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Neuron. 2014 May 21;82(4):773-80. doi: 10.1016/j.neuron.2014.04.043.

Loss-of-function variants in schizophrenia risk and SETD1A as a candidate susceptibility gene.

Author information

1
Department of Psychiatry, Columbia University Medical Center, New York, NY 10032, USA.
2
Department of Biostatistics, Columbia University Medical Center, New York, NY 10032, USA.
3
Department of Psychiatry, Pretoria University, Weskoppies Hospital, Pretoria 0001, Republic of South Africa.
4
Department of Neuroscience, Columbia University Medical Center, New York, NY 10032, USA; Department of Physiology & Cellular Biophysics, Columbia University Medical Center, New York, NY 10032, USA. Electronic address: jag90@columbia.edu.
5
Department of Psychiatry, Columbia University Medical Center, New York, NY 10032, USA; New York State Psychiatric Institute, New York, NY 10032, USA. Electronic address: mk2758@columbia.edu.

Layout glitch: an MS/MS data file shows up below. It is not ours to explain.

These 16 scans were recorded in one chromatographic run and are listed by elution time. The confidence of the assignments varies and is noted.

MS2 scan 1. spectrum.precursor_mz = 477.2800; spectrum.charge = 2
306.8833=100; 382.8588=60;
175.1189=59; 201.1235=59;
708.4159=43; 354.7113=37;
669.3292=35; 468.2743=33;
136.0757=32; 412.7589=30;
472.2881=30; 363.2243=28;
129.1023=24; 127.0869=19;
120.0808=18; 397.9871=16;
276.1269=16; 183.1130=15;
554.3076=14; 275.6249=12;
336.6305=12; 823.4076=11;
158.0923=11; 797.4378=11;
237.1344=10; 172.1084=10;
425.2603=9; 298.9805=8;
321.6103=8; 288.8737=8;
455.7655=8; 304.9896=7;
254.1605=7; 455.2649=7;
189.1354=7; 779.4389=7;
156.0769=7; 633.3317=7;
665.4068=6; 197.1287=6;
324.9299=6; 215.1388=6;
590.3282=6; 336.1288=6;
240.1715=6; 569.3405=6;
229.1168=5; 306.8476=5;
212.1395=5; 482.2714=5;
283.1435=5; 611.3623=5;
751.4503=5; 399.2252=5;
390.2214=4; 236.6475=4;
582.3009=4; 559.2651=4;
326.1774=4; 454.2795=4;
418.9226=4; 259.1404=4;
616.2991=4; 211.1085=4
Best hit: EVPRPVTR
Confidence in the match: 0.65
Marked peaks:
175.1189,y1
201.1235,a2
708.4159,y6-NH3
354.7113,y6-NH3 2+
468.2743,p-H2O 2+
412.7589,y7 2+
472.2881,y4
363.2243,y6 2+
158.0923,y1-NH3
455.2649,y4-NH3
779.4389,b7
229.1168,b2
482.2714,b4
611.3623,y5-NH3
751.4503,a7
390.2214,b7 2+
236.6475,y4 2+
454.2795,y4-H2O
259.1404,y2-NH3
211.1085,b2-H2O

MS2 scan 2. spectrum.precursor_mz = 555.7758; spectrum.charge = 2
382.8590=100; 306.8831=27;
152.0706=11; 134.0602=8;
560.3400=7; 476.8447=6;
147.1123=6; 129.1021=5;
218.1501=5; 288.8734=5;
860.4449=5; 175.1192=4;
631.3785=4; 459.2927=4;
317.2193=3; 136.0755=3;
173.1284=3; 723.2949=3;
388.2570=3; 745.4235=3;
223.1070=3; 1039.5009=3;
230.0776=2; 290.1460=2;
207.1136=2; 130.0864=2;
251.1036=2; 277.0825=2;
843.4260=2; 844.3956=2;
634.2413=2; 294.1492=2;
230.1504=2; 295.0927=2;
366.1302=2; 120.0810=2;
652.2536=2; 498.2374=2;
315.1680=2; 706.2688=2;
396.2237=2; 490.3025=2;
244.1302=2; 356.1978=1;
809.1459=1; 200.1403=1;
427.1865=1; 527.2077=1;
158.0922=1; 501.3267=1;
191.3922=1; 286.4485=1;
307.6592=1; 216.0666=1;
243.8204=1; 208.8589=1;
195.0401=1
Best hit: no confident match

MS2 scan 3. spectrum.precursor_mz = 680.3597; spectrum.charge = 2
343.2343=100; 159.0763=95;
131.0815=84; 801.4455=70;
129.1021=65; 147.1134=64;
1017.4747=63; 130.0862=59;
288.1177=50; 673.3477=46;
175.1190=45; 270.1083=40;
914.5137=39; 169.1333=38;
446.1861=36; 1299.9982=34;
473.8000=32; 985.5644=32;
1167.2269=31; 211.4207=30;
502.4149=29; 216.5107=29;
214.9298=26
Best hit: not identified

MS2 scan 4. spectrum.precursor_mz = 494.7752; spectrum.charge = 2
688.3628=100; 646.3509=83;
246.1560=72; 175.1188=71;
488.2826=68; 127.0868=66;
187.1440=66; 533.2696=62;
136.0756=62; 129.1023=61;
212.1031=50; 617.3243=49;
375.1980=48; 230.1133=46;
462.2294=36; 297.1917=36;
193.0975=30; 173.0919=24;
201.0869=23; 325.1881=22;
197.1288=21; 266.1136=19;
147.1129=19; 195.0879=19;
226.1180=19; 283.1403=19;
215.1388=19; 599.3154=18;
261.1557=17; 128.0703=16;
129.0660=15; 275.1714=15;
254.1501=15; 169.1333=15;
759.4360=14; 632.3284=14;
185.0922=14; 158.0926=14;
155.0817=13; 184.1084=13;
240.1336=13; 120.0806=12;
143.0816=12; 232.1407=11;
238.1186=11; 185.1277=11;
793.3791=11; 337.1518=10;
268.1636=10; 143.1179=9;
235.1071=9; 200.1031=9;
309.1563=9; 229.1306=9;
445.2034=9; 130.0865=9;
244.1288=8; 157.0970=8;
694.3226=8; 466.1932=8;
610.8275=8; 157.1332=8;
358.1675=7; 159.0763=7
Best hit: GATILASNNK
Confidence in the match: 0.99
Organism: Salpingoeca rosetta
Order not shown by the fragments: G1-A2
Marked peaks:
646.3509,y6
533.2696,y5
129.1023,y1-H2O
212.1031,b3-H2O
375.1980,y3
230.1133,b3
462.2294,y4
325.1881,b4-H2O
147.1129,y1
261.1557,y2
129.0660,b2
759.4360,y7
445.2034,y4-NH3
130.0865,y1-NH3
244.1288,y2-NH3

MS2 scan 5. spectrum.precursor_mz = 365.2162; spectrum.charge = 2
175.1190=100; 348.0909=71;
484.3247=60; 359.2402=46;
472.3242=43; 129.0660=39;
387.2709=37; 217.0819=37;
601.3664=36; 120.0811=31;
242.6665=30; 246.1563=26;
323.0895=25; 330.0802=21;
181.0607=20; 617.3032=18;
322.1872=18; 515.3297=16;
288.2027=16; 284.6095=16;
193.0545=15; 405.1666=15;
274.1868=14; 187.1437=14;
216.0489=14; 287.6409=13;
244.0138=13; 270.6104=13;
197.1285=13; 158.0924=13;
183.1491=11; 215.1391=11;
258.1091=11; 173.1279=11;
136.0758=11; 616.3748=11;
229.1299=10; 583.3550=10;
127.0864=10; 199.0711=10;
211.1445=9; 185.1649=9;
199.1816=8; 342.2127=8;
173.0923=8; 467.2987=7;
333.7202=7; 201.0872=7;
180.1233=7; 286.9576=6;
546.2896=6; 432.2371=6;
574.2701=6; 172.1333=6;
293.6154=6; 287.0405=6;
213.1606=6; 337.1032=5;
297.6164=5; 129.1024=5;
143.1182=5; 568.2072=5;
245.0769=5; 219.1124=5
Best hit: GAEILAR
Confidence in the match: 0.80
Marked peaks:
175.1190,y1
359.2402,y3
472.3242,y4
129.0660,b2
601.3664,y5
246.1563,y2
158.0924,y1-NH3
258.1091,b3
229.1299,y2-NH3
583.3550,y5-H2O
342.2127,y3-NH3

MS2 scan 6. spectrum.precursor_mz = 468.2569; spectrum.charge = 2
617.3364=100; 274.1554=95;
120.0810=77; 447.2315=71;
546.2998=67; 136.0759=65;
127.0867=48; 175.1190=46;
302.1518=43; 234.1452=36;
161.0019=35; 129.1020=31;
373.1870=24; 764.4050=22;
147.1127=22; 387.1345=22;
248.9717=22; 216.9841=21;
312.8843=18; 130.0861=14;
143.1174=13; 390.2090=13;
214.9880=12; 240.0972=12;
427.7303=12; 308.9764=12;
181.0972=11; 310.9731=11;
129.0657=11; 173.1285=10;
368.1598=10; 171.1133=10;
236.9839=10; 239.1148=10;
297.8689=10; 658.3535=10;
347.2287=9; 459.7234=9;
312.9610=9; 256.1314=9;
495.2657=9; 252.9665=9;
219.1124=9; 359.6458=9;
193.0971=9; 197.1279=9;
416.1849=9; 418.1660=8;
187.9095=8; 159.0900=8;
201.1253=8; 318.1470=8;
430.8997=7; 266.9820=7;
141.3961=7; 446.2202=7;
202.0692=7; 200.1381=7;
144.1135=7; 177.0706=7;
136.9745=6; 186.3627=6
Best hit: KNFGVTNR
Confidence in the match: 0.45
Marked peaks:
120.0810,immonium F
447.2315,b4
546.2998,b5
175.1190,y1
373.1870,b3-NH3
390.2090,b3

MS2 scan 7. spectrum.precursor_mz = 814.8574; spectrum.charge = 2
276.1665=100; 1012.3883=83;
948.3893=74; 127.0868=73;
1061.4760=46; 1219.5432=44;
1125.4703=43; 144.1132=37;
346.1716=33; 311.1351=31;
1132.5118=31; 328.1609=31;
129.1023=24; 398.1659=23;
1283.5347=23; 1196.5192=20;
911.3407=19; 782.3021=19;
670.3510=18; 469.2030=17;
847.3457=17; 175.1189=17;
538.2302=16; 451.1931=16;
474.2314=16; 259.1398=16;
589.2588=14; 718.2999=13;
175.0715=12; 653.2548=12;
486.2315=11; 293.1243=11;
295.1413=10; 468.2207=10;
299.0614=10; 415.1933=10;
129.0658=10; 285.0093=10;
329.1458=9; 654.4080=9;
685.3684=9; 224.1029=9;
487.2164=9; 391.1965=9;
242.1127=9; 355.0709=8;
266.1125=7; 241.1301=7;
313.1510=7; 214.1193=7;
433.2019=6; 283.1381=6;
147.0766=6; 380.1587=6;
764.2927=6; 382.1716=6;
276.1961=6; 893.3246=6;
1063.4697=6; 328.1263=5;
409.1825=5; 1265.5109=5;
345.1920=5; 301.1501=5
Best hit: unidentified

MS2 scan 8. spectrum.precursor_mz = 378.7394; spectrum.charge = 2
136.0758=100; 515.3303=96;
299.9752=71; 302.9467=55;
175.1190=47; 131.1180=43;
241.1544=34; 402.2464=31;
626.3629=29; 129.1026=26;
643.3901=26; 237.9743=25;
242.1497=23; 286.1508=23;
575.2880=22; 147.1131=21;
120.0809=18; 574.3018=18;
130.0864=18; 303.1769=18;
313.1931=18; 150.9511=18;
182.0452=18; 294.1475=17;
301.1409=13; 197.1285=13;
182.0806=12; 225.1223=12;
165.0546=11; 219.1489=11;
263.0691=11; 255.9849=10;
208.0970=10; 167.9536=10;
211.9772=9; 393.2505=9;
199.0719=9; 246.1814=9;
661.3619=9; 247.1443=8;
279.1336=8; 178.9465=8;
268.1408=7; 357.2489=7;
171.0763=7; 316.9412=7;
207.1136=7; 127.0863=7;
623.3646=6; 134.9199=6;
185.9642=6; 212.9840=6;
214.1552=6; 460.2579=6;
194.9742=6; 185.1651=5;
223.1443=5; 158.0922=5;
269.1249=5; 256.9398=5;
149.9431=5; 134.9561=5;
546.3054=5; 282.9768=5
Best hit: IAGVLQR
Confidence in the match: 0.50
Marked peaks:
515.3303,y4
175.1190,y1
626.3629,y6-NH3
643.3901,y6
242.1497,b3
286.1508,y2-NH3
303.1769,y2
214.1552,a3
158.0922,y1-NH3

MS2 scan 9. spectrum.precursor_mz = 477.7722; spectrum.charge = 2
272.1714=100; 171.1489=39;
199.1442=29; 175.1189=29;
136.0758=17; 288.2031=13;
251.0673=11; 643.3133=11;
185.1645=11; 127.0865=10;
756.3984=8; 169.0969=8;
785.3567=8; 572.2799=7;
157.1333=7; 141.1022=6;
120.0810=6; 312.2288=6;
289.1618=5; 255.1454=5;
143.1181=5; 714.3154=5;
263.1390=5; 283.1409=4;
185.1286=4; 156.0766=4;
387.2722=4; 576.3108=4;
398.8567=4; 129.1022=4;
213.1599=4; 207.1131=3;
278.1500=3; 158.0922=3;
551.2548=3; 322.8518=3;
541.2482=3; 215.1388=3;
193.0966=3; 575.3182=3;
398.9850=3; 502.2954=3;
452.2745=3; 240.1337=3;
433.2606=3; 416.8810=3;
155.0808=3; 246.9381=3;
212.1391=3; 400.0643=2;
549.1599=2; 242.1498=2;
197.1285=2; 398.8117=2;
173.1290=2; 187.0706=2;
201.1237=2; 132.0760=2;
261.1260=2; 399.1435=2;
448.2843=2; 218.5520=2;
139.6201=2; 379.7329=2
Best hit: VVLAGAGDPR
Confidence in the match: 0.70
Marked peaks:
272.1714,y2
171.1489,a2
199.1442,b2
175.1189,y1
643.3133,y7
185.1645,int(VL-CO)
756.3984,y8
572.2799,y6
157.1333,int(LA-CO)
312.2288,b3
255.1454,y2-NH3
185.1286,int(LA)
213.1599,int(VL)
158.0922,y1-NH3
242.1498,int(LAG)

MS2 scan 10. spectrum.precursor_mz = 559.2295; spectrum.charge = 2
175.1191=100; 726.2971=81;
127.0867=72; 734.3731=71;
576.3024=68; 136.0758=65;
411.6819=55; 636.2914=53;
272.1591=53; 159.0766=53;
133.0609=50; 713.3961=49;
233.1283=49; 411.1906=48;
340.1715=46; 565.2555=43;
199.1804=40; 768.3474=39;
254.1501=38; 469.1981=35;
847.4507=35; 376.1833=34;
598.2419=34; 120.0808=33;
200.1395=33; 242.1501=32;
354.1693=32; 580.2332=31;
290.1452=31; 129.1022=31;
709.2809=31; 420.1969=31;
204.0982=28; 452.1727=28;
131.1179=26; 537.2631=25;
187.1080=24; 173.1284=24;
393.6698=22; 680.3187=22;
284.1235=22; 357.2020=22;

Abstract

Loss-of-function (LOF) (i.e., nonsense, splice site, and frameshift) variants that lead to disruption of gene function are likely to contribute to the etiology of neuropsychiatric disorders. Here, we perform a systematic investigation of the role of both de novo and inherited LOF variants in schizophrenia using exome sequencing data from 231 case and 34 control trios. We identify two de novo LOF variants in the SETD1A gene, which encodes a subunit of histone methyltransferase, a finding unlikely to have occurred by chance, and provide evidence for a more general role of chromatin regulators in schizophrenia risk. Transmission pattern analyses reveal that LOF variants are more likely to be transmitted to affected individuals than controls. This is especially true for private LOF variants in genes intolerant to functional genetic variation. These findings highlight the contribution of LOF mutations to the genetic architecture of schizophrenia and provide important insights into disease pathogenesis.

PMID:
24853937
PMCID:
PMC4387883
DOI:
10.1016/j.neuron.2014.04.043
[Indexed for MEDLINE]
Free PMC Article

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